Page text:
Spain is incredible, and I had the best time on my mission. It was one of those experiences that’s so dense and intense that you can’t really believe how much happened in such a short time. Even the hard or dull times have acquired a rosy, nostalgic glow in hindsight, just because of how valuable the whole experience was to me. Most specifically, what I took home from my mission was an increased love for and testimony of the Book of Mormon. I was amazed by how differently it read when I was tearing through it like a novel and not sleepily reading a bite-sized chunk every night. I also find it harder to take the Book of Mormon for granted after watching how quickly it can surprise and change the lives of people (investigators, mostly) who didn’t grow up with it like I did.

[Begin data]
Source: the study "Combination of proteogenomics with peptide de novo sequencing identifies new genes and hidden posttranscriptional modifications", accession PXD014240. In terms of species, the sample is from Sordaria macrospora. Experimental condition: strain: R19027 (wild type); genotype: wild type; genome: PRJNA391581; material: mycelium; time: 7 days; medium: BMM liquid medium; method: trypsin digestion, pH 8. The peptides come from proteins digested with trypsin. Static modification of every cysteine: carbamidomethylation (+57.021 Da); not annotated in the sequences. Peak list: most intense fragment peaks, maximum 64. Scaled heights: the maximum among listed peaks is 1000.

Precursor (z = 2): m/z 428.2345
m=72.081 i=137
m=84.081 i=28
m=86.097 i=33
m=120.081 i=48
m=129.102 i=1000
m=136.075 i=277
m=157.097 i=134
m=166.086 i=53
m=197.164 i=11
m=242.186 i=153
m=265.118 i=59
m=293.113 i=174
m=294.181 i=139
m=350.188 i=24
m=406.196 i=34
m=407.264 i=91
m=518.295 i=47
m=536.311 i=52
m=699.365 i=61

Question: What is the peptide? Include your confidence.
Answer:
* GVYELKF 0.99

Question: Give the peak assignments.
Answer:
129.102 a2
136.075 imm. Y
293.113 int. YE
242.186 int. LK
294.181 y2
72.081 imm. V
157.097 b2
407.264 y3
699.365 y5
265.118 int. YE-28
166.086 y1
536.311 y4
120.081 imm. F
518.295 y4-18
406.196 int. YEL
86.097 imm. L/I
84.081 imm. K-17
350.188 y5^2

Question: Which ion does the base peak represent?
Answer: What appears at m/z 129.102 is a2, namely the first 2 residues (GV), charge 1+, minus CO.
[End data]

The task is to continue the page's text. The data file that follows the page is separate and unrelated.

Those of you who served European missions can probably guess that Spaniards, with their centuries of engrained Catholicism, don’t comprise the most open and receptive culture in which to spread new religious ideas. As the old folks always joked to us, “I don’t even believe in my religion, and mine’s the true one! Why should I believe in yours?” But we still had just enough success to keep us going, and appreciated it more for its rarity. My first trainee and I taught a wonderful pair of Spanish sisters, whom we contacted one day just minutes after we had specifically prayed–the only time on my mission I remembering doing this–for increased faith that our usually-fruitless contacting would actually result in someone to teach. These two knew the church was true almost immediately but wavered for months about baptism. They went through missionaries like missionaries go through suit pants, but were finally baptized a year later. Since I told a faith-promoting Missionary Success story, I guess I should include some Mission Weirdo story as well. Okay, I also had a companion who would spend discussions blowing free-floating spit bubbles into the air and falling asleep, and who now runs a remarkably cracked anti-Mormon website. There you go.